YAOUNDÈ, Cameroon – Catholic Bishops in the Democratic Republic of Congo have called for reconciliation and peace in the country ahead of the apostolic visit of Pope Francis early next year.

Francis is scheduled to arrive in Kinshasa, the Congolese capital, on January 31 for a five-day visit that will also take him to South Sudan.

In Congo, the pontiff will meet with administrative, religious and civil society leaders, as well as victims of the continuing violence taking place in the East of the country.

As part of preparations for the pope’s visit, the country’s bishops’ conference has urged “each Christian to carry out acts of mercy, reconciliation, building of peace and brotherhood.”

In a December 15 statement, the President of the National Episcopal Conference of the Congo, Archbishop Marcel Utembi Tapa of Kisangani, described the pope’s impending visit as “good news” and launched “an urgent appeal to the Catholic faithful, to men and women of good will to remobilize themselves to give the Pastor of the Universal Church, Successor of the Apostle Peter, a welcome worthy of his rank.”

He said the meeting with the pope “is a moment of grace that requires a good spiritual preparation. This is why CENCO invites, from now on, all the faithful to carry this great ecclesial and national appointment in prayer.”

“It asks all parishes and religious communities to take up the prayer prepared for this intention at the end of each Eucharistic celebration, until the end of the Holy Father’s visit. It also asks that adoration of the Blessed Sacrament be resumed every first Thursday of the month and that the Rosary be recited every Saturday,” Utembi said.

“Furthermore, the involvement of each and every one of us in the material organization for the success of this ecclesial event of such magnitude is strongly encouraged.”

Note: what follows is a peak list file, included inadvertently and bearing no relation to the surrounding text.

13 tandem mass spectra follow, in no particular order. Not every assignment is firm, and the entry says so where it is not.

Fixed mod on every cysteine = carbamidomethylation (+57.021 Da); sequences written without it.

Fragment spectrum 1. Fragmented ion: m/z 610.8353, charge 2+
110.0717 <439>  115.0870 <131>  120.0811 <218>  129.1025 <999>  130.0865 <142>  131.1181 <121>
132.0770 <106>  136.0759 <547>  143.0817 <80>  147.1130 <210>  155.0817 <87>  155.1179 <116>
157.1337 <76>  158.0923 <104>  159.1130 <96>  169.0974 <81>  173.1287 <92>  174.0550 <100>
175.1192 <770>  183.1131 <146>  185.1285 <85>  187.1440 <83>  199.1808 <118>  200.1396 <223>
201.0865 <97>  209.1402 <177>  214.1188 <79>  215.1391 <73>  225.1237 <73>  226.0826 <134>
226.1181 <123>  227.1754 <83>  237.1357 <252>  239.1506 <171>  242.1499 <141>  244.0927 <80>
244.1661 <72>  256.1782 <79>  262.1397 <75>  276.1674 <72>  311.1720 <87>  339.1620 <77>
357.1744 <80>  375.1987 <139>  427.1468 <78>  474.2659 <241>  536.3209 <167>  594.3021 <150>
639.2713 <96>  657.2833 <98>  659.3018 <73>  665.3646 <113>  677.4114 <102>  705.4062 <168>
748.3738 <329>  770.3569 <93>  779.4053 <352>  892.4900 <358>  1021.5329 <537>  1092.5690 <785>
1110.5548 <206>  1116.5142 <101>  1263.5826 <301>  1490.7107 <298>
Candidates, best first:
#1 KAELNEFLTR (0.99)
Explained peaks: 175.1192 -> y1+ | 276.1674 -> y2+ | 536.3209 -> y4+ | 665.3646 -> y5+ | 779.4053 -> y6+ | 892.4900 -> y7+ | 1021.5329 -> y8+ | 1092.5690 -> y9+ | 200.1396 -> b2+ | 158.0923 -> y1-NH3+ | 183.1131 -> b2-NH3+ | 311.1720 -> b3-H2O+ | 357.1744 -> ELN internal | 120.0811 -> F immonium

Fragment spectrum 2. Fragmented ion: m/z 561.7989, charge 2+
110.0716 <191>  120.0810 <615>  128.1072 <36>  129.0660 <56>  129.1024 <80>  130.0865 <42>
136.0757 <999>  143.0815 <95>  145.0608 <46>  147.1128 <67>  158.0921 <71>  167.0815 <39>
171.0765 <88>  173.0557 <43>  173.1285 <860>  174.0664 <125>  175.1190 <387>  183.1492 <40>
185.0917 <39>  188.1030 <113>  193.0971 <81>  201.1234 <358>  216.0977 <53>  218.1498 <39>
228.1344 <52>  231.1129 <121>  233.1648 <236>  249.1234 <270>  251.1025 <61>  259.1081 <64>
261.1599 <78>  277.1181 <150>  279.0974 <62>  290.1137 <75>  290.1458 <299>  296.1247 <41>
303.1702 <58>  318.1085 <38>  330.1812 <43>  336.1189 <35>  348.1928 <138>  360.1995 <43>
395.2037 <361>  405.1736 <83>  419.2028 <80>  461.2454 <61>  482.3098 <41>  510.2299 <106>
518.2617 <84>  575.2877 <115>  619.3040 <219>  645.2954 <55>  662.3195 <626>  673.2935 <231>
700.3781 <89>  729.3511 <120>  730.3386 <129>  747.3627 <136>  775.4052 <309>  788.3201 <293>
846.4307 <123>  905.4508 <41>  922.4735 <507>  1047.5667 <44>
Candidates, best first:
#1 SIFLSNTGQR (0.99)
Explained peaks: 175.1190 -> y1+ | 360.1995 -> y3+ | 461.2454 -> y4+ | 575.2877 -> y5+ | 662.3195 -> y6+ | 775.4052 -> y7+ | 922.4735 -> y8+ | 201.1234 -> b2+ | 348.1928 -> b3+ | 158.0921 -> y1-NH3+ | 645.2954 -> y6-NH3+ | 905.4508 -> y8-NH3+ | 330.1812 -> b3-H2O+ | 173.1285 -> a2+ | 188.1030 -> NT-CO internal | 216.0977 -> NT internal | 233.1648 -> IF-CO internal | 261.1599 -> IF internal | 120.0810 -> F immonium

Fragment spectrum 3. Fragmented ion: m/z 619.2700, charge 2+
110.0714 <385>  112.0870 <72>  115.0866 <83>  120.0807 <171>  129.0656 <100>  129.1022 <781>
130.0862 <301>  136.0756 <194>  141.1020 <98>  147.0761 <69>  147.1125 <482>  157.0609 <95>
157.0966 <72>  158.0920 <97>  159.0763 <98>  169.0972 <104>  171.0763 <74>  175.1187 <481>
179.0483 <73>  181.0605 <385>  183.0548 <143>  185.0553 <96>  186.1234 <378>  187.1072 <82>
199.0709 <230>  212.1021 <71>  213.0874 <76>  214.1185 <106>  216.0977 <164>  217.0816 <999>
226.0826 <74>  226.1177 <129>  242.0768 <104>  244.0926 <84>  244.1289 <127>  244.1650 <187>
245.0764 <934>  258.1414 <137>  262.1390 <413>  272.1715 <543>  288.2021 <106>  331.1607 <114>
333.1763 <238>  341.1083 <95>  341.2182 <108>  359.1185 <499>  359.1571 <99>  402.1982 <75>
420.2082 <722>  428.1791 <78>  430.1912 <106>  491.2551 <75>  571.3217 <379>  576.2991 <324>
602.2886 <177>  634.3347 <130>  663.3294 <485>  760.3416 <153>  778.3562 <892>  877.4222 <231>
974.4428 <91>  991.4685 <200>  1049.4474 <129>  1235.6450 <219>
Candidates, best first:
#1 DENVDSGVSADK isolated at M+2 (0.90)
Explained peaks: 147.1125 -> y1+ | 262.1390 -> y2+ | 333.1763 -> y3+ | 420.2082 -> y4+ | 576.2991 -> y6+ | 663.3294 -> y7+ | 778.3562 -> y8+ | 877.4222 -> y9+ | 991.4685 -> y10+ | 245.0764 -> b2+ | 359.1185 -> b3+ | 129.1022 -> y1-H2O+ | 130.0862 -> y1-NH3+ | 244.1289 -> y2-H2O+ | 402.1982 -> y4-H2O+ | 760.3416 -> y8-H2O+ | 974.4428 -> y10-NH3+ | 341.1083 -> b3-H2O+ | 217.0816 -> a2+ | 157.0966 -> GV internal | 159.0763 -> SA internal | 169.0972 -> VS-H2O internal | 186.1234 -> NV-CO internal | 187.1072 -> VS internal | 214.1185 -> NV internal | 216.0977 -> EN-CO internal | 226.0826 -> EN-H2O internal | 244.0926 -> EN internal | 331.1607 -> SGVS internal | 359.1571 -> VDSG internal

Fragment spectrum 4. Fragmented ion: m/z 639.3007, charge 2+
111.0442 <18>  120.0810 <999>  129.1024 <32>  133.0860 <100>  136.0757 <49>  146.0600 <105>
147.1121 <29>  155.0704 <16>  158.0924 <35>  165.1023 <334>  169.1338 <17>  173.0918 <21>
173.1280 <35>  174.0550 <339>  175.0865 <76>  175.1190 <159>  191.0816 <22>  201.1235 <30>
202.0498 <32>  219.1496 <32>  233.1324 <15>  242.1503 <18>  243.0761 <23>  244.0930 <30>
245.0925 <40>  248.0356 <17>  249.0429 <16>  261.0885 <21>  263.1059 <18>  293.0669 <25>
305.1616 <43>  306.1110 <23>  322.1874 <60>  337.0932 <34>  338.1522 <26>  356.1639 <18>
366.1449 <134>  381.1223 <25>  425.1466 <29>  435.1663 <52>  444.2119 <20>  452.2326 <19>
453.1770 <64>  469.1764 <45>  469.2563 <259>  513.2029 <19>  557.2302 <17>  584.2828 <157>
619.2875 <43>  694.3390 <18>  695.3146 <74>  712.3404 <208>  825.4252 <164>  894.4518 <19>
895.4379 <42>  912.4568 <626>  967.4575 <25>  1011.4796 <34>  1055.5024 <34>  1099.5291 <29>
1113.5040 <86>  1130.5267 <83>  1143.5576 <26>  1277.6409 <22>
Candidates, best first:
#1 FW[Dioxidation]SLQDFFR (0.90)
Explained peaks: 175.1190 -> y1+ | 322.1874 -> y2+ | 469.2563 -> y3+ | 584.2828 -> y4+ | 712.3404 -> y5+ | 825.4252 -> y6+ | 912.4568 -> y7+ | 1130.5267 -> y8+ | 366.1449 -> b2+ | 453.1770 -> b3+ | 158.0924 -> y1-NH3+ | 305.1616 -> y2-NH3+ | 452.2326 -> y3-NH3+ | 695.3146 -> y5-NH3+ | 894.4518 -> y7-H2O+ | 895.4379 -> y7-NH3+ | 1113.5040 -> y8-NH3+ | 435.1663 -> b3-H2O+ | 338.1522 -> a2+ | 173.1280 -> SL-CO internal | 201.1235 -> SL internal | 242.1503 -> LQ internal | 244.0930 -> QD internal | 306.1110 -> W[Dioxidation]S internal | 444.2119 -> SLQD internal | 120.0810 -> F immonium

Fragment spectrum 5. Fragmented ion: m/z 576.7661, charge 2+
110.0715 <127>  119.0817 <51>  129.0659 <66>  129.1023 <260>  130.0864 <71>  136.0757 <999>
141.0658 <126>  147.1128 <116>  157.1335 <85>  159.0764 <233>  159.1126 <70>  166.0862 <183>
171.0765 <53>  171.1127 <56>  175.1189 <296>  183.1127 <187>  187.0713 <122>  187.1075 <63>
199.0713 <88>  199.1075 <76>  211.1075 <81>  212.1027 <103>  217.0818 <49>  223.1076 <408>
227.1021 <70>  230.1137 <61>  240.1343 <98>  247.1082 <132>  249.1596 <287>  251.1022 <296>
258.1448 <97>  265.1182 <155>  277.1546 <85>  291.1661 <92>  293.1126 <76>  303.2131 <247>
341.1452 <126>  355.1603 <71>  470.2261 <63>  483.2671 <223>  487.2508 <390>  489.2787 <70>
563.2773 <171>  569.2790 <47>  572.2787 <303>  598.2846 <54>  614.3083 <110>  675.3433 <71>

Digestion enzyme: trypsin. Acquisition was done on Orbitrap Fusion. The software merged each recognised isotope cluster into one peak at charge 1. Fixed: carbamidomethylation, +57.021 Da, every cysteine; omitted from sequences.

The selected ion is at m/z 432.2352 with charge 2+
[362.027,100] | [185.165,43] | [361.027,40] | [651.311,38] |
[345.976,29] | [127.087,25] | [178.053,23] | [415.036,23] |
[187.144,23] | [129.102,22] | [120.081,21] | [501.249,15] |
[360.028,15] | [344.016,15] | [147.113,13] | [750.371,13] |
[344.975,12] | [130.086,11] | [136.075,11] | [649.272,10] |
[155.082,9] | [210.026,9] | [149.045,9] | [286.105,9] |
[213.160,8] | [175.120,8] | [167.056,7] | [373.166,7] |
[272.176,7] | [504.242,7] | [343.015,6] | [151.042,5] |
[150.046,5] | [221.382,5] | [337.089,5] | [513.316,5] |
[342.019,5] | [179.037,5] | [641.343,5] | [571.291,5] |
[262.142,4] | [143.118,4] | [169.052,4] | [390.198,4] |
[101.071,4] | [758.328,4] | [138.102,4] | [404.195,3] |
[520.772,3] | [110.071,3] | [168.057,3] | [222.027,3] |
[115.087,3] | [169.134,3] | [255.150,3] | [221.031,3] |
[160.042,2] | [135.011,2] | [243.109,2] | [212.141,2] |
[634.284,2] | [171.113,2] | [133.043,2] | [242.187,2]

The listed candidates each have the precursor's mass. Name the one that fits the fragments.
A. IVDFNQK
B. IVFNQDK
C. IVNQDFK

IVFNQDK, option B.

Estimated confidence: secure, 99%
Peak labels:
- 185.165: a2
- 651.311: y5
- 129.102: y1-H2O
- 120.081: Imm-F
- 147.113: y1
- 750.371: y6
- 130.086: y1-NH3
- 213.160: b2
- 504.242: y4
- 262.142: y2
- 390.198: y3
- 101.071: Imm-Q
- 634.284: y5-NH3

The bishops also called on Christians and people of good will to contribute both materially and financially to the success of the event, and invoked the intercession of the Blessed Virgin Mary, and other saints so the visit records a resounding success.

For a country battered by decades of violence, the pope’s visit is seen as a strong symbol of hope.

Congo’s Nobel Peace Laureate, Denis Mukwege, had a private conversation with the Pope during a recent visit to the Vatican in which they spoke at length about the crisis afflicting the country’s East.

“This visit (to the Vatican) was for me a special grace, an honor to have met a man of faith, a man of peace, a person who works for peace, justice and inclusion throughout the world and in the particular context today with multiple crises. His visit to the Democratic Republic of Congo is therefore a strong signal,” Mukwege told Vatican Radio December 9.

He said the pope’s visit to the DRC “shows the hope and solidarity that the pope shows for our people, for a people that has been bruised for over 25 years.”

“What we are expecting is that his presence will contribute to raising the awareness of world opinion on the drama that the Congolese are living today,” Mukwege said. “We also hope that through his prayers, his voice that carries, that he can help to put an end to this tragedy, which unfortunately is not talked about here in Europe.”

Various groups of rebels have been fighting government forces in the east of the country, with authorities accusing Rwanda, and to some extent, Uganda, of supporting the rebels, and using the resultant insecurity as cover to steal minerals.

Catholic Bishops recently urged Christians to take to the streets to protest the insecurity, and what they consider as attempts by the country’s neighbors to “balkanize” Congo.

Bishop Sébastien-Joseph Muyengo of Uvira told Crux that part of the problem has to do with state absence in the region.

“In my humble opinion, the State must first of all be resurrected or reborn from its ashes. Everything that is happening in the East of our country is a sign of the absence of the State,” he said.

He expressed concern that a majority of the soldiers in the Congolese army are foreigners, coming mostly from the same countries that support the rebels.

“The Congolese do not understand this business of entrusting our security to countries that wage war against us,” he told Crux.

Mukwege said he believes that the prophetic word of the Church can make a big difference in restoring peace to the country.

“A Church that is silent when people are suffering is a Church that no longer has its place,” he said. “And I think that the most important role of the Church is to suffer with the people who suffer. I think that the pope’s visit is part of this logic of going to suffer with the Congolese people who are suffering. And so it is the prophetic voice of the Church that can make a great difference.”